Mal: In Demolition, Davis (Jake Gyllenhaal) loses his wife in a car accident in the opening scene. We soon learn from several confessional letters written to the customer service department of a faulty vending machine’s company that Davis is an investment banker who works in his father-in-law’s firm somewhere in Wall Street. Not surprisingly, Davis quickly loses the plot, but through the letters he writes it seems that he may not have had a firm grip on it in the first place. He certainly looks the part, wearing fitted shirts, shaving his chest and trimming his eyebrows. He and his wife have a great house in the ‘burbs with lots of space and nice appliances, apart from a leaky fridge.
Frank (an imaginary rabbit): All is not as it seems. I liked the mattress salesman line.
Mal: Davis, however, starts to wonder whether he really loved or even knew his wife, perhaps whether she loved him and questions why they got together in the first place. He seems stuck in the weird-reactions-to-everything stage of his grieving process, starts to notice things he never had before and eventually tells a counsellor that he is numb from his head to his knees and has been so for about the last 12 years (see trailer above).
Mal: Along the way he eventually hears from the vending machine customer service department he has been writing to in the form of a phone call from Karen (Naomi Watts). Davis eventually tracks Karen down and soon after meets her probably-gay son Chris (Judah Lewis) who uses the f-bomb far too much and gets suspended from school for mixing science experiments with the politics of war in Afghanistan.
Frank: He is definitely gay.
Mal: It was about this point in time that I started to think that Demolition was just a little bit Donnie Darko all grown up. Did Karen and Chris really exist or were they just imaginary friends in Davis’ mind?
Frank: No, that’s a stupid proposition, but at least I now know how I got mixed up in this. Of course Karen and Chris are real. You probably think I am imaginary!
Mal: Unfortunately, father-in-law Phil gives Davis/Grown-up-Donnie some dangerous advice that to repair something (e.g. a human heart): you need to take it all apart, strip it down and then you can put it all back together again. Davis quickly proves interested in and reasonably skilled at taking things apart. When it comes to the putting back together again, not so much.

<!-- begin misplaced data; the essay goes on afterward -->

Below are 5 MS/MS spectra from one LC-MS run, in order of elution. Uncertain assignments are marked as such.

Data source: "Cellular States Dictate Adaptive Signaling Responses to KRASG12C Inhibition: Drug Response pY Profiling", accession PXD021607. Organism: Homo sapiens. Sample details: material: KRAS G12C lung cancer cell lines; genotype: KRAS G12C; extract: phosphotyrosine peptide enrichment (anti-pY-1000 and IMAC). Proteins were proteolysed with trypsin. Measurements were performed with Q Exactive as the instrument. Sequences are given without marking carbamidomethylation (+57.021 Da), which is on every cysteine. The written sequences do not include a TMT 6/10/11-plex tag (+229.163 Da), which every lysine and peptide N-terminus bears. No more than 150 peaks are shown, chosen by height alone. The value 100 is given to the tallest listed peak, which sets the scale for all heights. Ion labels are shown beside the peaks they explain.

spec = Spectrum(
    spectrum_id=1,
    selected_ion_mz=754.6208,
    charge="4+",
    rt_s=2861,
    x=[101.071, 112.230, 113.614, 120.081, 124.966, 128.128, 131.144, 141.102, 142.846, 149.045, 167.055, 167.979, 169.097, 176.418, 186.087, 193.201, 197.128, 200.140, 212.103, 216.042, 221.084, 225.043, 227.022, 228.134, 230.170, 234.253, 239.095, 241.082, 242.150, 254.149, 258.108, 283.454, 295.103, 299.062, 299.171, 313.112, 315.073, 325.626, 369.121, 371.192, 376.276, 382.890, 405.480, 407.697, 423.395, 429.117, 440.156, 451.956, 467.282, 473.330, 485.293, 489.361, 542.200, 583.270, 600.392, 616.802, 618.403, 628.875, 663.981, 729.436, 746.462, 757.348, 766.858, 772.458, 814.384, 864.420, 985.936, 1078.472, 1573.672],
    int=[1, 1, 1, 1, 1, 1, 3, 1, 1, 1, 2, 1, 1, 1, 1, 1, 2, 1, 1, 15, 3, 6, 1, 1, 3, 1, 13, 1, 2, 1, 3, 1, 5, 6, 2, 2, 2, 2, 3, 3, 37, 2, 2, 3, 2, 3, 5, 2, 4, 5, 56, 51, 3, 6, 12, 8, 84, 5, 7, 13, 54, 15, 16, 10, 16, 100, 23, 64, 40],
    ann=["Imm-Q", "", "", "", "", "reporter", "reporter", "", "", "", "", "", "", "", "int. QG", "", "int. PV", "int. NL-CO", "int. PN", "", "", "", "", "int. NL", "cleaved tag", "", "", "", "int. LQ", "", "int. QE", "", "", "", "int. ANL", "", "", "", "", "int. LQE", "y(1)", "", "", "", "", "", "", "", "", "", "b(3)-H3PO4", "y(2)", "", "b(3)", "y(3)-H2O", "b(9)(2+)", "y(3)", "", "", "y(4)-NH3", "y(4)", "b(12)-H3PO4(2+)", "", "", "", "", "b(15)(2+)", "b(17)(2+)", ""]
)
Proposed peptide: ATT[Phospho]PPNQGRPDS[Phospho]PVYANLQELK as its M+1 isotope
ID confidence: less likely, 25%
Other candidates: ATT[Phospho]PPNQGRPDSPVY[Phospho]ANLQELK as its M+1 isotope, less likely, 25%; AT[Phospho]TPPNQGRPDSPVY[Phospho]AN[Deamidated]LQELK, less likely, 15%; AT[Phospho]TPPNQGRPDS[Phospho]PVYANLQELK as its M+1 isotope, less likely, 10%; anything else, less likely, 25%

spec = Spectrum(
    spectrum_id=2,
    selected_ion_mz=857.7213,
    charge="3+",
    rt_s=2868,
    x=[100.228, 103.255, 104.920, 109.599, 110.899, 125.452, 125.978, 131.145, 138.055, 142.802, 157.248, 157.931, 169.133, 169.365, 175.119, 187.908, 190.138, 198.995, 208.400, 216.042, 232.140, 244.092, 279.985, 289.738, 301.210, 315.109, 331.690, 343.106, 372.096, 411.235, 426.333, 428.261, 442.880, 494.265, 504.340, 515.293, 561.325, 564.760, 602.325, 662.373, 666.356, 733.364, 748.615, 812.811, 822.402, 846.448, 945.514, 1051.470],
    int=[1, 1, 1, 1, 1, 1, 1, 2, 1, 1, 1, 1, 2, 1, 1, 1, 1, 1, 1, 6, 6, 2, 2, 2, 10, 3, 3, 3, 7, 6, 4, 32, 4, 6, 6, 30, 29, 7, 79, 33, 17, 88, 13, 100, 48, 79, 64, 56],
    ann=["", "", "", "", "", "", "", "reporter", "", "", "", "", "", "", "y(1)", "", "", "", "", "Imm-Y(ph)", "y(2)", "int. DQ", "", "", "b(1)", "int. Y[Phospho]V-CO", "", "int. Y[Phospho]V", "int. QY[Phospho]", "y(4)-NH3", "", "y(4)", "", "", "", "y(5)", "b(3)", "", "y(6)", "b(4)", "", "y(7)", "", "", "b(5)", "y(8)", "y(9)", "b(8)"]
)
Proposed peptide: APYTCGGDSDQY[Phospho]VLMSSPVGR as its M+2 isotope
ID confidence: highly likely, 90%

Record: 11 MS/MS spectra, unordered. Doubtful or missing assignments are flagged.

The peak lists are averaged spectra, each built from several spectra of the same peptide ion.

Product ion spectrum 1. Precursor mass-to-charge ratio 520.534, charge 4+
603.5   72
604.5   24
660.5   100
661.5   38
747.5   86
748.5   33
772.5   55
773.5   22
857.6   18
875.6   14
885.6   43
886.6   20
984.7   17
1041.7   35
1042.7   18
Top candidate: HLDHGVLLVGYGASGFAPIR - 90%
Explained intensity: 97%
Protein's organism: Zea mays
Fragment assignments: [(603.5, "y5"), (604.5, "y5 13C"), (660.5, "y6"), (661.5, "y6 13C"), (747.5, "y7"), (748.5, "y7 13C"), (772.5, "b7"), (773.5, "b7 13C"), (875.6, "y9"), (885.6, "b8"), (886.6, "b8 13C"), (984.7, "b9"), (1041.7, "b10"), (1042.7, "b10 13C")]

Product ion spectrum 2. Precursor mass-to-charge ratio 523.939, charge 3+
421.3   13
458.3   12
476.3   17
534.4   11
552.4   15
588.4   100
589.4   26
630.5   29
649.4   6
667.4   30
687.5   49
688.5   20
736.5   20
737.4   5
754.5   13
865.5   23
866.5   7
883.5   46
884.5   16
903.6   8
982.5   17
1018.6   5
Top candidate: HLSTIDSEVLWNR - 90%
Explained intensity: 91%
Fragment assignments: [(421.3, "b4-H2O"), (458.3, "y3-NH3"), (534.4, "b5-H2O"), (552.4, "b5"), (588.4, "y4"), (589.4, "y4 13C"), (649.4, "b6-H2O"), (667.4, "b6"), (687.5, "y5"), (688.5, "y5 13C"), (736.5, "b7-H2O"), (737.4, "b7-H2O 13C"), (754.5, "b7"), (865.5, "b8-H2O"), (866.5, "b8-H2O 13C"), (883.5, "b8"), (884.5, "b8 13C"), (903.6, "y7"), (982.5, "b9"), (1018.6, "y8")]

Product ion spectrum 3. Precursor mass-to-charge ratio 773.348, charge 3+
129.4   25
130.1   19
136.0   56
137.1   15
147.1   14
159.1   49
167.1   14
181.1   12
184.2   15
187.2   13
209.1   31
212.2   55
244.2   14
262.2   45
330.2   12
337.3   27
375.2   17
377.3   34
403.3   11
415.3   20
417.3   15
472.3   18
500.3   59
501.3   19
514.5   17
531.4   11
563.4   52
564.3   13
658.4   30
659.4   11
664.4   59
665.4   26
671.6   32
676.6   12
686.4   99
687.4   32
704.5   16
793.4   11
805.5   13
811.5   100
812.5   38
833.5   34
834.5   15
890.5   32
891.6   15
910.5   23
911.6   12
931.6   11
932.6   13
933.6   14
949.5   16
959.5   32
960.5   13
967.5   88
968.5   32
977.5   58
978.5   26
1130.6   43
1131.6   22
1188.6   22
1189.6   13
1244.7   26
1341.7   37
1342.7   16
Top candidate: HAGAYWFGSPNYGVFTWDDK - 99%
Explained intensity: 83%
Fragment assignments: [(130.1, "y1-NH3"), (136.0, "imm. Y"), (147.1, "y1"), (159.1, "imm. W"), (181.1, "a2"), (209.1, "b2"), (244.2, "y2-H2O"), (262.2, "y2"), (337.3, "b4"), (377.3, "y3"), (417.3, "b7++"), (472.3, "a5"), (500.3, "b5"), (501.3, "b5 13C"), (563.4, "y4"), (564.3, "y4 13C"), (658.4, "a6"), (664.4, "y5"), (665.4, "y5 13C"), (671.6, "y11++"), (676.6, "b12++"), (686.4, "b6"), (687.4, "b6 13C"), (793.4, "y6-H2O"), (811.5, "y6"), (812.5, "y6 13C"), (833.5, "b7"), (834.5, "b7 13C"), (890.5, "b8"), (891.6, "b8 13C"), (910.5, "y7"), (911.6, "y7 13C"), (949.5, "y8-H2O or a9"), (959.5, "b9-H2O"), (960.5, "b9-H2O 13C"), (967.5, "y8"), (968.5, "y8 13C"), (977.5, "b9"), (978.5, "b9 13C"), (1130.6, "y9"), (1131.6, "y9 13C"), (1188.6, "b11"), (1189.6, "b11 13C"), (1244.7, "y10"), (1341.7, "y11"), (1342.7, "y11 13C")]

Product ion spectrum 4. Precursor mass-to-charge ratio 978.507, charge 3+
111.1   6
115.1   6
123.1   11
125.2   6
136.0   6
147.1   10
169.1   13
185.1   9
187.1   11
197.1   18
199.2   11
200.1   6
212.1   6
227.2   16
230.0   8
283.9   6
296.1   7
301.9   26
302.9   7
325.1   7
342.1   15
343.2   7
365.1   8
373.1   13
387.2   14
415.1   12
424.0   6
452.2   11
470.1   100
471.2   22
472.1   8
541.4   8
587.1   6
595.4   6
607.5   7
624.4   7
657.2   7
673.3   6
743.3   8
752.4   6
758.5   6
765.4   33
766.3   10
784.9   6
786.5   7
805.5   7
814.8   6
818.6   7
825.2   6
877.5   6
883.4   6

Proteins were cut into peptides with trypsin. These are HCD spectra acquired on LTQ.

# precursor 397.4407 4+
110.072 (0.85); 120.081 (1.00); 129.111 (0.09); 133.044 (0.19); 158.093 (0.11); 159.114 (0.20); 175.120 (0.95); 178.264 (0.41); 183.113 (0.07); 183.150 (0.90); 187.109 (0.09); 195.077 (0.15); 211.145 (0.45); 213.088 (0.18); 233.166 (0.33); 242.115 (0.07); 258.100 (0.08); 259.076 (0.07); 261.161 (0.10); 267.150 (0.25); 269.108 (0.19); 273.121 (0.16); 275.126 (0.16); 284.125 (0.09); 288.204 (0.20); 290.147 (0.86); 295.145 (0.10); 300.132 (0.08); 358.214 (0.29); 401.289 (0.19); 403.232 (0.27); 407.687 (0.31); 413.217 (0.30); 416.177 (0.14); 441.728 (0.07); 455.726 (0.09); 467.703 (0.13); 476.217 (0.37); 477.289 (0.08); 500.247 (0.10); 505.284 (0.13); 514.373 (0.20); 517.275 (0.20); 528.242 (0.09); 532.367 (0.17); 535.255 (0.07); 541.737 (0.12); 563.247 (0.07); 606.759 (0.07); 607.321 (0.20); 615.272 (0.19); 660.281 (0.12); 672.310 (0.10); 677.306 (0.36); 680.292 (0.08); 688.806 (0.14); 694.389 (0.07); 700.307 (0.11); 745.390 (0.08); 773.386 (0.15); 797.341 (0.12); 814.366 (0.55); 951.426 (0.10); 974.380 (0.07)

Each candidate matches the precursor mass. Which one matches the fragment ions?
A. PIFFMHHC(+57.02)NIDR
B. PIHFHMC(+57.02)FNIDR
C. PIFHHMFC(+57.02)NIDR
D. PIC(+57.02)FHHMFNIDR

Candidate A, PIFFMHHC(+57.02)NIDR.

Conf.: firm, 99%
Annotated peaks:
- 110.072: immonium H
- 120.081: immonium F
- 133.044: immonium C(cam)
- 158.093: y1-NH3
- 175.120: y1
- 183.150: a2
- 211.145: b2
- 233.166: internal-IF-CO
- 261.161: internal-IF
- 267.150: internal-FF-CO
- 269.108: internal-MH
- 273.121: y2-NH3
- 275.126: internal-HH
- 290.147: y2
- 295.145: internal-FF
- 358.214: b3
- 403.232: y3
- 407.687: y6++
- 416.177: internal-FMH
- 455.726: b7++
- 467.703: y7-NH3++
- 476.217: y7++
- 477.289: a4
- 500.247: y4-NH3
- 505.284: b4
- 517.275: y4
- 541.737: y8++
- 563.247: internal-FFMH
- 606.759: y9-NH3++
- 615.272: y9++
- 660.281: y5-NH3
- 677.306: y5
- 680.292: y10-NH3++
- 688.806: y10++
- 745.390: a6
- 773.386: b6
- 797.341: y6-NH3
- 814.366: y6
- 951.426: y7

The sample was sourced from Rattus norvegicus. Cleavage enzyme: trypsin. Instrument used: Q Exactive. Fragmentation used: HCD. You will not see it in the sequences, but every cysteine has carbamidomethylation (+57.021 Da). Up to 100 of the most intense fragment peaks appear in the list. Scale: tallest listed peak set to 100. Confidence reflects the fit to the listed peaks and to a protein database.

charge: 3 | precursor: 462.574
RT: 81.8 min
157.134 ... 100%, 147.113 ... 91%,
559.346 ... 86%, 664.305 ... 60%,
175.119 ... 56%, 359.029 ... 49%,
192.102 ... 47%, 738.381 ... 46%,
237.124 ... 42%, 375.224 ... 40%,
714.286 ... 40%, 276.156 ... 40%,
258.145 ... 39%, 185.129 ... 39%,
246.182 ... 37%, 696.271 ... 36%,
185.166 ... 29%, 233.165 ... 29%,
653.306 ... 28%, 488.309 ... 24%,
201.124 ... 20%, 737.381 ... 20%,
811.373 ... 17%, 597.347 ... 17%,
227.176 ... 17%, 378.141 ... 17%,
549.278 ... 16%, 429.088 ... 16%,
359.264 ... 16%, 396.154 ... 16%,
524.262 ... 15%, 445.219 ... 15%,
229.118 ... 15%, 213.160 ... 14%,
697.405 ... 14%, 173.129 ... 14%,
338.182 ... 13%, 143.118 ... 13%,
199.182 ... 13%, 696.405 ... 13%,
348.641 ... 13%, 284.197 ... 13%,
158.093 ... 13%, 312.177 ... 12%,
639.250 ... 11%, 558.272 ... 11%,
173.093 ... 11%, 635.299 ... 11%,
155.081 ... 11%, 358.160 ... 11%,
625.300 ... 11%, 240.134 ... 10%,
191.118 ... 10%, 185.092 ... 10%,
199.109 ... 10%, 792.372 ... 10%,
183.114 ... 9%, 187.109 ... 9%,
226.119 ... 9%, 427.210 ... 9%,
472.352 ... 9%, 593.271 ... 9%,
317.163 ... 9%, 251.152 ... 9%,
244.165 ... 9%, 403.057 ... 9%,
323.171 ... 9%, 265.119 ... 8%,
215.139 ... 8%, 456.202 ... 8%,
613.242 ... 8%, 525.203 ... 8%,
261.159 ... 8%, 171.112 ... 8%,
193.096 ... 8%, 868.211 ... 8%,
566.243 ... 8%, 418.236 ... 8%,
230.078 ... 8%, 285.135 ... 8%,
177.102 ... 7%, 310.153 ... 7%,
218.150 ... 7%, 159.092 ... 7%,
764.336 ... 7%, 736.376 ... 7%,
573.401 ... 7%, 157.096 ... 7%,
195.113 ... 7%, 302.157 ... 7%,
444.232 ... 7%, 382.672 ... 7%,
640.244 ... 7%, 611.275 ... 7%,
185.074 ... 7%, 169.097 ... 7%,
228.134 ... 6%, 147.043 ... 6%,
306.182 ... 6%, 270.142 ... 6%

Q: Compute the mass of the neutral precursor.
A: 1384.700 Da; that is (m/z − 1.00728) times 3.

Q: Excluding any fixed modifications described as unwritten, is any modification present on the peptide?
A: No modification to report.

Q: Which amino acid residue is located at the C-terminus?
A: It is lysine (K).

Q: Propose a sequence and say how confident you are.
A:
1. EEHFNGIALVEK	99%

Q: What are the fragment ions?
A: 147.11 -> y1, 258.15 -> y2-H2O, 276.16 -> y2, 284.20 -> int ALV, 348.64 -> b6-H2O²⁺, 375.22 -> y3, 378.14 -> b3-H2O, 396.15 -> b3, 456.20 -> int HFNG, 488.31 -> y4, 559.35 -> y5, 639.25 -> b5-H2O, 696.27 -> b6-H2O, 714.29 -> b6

Frank: He really sucks at the putting back together again, but at least he is proud of his work in the firm’s wash-room.
Mal: The random demolitions soon get ridiculously out of hand as Davis and Chris start dealing with their demons and learning about themselves.
Frank: Yeah and I was particularly fond of their shooting practice scene in the forest with a hand-gun and bullet proof vest. Don’t try that one at home!
Mal: Karen and Chris introduce Davis to other elements of life, including the music of Heart (Crazy on You), and his road to recovery begins.
Frank: Karen, Karen, Karen. Marcia, Marcia, Marcia.
Mal: I won’t spoil the ending, but suffice to say that we do get one. This is not common these days and I for one really appreciate not having to make up my own or phone a friend.
Frank: You tiny brain. Have you no imagination at all?
Mal: Demolition is billed as a darkly comic drama, but I don’t think it is that dark and it isn’t all funny. It is very entertaining and refreshing.
Frank: I don’t know, I found that Republican Party convention in Phil’s house a bit dark.
Mal: I liked it a lot. I’m sure it’ll be successful at the box office and Jake will probably win some kind of award for his performance. It is good to see that the US can still make films like this. Go away Frank.
My Bruce McAvaney Specialness Rating*: 4/5 (Most people would think this to be special.)
I wasn’t expecting a great deal from this film, but it is actually quite powerfully disturbing. Goat is about the hazing rituals in US colleges that happen in frat houses. On the surface it presents the sheer physical danger of these stupid rituals, but at a deeper level when you understand how much of a long standing tradition and how widespread these things are, Goat makes you wonder about the decision making of all these people later in life when they are running so much of the US government, its military, the media, business and industry and even the legal system. Given the influence of the US and what it does on the rest of the world, it is a real worry.